Showing Archived Posts

Texians

Posted October 24th, 2008 at 6:03 pm (UTC-4)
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President Bush has frequently vacationed at his Prairie Chapel Ranch near Crawford. Like former President Ronald Reagan at his Western White House, Bush relaxes by clearing brush. On the January day that he becomes our former president, or soon thereafter, George W. Bush and his wife, Laura, will leave Washington for their ranch near tiny […]

N’Awlins

Posted October 17th, 2008 at 5:47 pm (UTC-4)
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It’s been 23 years since I left New Orleans, and still, to quote the Eddie De Lange and Louis Alter song of half a century ago, I know what it means to miss “New Orleens.” Oh yeah, I know. This old postcard view captures the Pontalba Apartments, built by Baroness Michaela Pontalba, who also convinced […]

Old 11

Posted October 10th, 2008 at 3:14 pm (UTC-4)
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Eighteen years ago during a short stint in management here at the Voice of America, I sent a superb reporter named Bill Torrey on a journey that I longed to make myself. As it turns out, my photographer-wife Carol M. Highsmith and I would later retrace a good deal of his route, to our deep […]

Featherisms

Posted October 6th, 2008 at 8:49 pm (UTC-4)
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The other day I needed an aphorism, a nourishing nugget of wisdom, ideally couched in wry wit. I found some by the usual suspects: In this world, nothing can be said to be certain except death and taxes, by the brilliant statesman Benjamin Franklin, who slipped apt adages into his yearly Poor Richard’s Almanack. Always […]

Ioway

Posted October 2nd, 2008 at 4:25 pm (UTC-4)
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A while ago I walked down the hall and sprung a word-association test on three colleagues, chosen strictly by whom I ran into first. “I’ll name a U.S. state,” I told them, “and you tell me the first word that pops into your head.” The state was Iowa, and here’s what they blurted out: “Fields.” […]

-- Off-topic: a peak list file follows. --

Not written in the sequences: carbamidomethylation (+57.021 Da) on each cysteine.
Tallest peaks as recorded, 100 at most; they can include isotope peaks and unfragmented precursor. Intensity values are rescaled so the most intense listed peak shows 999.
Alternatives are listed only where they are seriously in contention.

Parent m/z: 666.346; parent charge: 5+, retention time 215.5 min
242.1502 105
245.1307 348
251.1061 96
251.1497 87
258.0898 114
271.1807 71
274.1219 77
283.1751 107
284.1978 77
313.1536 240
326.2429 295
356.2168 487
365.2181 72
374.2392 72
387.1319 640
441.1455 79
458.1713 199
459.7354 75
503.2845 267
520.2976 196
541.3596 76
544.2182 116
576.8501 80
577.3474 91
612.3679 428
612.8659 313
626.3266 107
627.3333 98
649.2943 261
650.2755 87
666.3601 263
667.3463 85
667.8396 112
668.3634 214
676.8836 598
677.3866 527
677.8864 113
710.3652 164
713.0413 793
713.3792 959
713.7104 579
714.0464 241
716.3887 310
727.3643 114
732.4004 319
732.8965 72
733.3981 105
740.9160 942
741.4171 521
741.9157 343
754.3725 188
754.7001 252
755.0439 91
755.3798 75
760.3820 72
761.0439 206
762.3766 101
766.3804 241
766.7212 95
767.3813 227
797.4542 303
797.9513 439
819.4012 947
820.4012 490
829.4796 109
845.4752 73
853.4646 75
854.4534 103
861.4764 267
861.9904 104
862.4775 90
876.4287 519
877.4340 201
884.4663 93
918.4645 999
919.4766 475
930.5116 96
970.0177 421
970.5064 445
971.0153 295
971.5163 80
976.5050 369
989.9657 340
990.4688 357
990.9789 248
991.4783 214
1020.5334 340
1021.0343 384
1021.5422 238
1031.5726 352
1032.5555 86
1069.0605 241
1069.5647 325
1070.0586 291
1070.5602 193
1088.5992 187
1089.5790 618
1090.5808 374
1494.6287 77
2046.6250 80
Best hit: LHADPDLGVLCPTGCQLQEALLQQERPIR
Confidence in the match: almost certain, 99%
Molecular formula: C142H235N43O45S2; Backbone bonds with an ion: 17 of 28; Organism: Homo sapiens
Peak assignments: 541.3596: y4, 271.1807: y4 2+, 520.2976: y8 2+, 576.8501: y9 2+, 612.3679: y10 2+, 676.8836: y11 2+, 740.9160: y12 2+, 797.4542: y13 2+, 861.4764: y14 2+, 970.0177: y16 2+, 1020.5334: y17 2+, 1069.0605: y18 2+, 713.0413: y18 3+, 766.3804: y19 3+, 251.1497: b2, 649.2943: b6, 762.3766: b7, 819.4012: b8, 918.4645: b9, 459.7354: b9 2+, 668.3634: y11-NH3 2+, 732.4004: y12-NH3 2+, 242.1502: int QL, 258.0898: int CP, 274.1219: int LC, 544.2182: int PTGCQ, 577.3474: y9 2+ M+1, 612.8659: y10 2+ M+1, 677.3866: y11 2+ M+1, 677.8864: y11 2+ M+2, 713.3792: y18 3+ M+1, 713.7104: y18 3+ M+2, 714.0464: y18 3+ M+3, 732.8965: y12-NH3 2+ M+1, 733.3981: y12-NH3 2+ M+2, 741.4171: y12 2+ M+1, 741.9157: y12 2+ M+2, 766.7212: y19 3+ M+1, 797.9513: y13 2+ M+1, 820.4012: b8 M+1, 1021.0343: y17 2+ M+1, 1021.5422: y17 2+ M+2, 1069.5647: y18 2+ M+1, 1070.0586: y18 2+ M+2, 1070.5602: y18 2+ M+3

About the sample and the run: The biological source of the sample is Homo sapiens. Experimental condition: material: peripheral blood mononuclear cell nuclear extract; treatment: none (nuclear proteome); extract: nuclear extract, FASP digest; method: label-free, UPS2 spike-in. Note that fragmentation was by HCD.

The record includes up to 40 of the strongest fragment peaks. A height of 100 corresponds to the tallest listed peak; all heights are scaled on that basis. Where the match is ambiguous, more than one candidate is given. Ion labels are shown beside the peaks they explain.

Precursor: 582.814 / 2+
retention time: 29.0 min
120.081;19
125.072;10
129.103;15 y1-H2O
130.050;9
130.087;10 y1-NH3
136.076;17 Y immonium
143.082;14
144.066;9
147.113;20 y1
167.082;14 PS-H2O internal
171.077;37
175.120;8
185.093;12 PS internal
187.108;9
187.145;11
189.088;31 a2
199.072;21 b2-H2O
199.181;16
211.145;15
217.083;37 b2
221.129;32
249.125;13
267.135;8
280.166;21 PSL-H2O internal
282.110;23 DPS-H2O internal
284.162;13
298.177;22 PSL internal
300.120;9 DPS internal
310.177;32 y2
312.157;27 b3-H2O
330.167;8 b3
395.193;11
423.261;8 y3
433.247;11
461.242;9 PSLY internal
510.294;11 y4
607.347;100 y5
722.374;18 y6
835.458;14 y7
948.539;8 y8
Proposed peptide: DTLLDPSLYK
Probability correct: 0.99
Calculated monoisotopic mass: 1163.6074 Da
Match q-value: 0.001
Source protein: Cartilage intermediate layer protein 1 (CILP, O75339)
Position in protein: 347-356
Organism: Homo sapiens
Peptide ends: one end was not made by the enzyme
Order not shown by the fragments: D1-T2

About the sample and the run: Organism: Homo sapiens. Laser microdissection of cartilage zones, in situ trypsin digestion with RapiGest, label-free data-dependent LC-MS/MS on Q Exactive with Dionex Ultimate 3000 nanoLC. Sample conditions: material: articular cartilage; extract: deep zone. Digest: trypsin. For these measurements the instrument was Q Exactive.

Almost Heaven

Posted September 29th, 2008 at 5:01 pm (UTC-4)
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Coonskin caps were warm accessories in the cold southern mountains. The raccoon’s tail, hanging down one’s back, might have been a fashion statement. Back when Hector was a pup, as my mother used to say in one of her imponderable expressions, I went spelunking — cave exploring — for the one and only time, somewhere […]

Where the West Begins

Posted September 25th, 2008 at 4:52 pm (UTC-4)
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A family poses before their Custer County, Nebraska, sod house in 1886. A “soddie” was one of the few options on the plains, where trees were scarce. In “The Ballad of East and West,” Rudyard Kipling wrote what may be his most quoted line: “East is East and West is West, and never the twain […]

Bloggin’ in…

Posted September 22nd, 2008 at 8:30 pm (UTC-4)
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Here and now, Ted Landphair, who writes twice-weekly Only in America essays on VOA’s American Life page, begins a blog designed to connect your curiosity about the United States with his experiences, insights and quirks gained from forty years of reporting. World, meet Ted, whom we affectionately call “Mr. America Without Muscles.” This was my […]

Ted Landphair

About

This is a far-ranging exploration of American life by a veteran Voice of America “Americana” reporter and essayist.

Ted writes about the thousands of places he has visited and written about as a broadcaster and book author. Ted Landphair’s America often showcases the work of his wife and traveling companion, renowned American photographer Carol M. Highsmith.

Ted welcomes feedback, questions, and ideas. View Ted’s profile. Watch a video about Ted and Carol by VOA’s Nico Colombant.

Photos by Carol M. Highsmith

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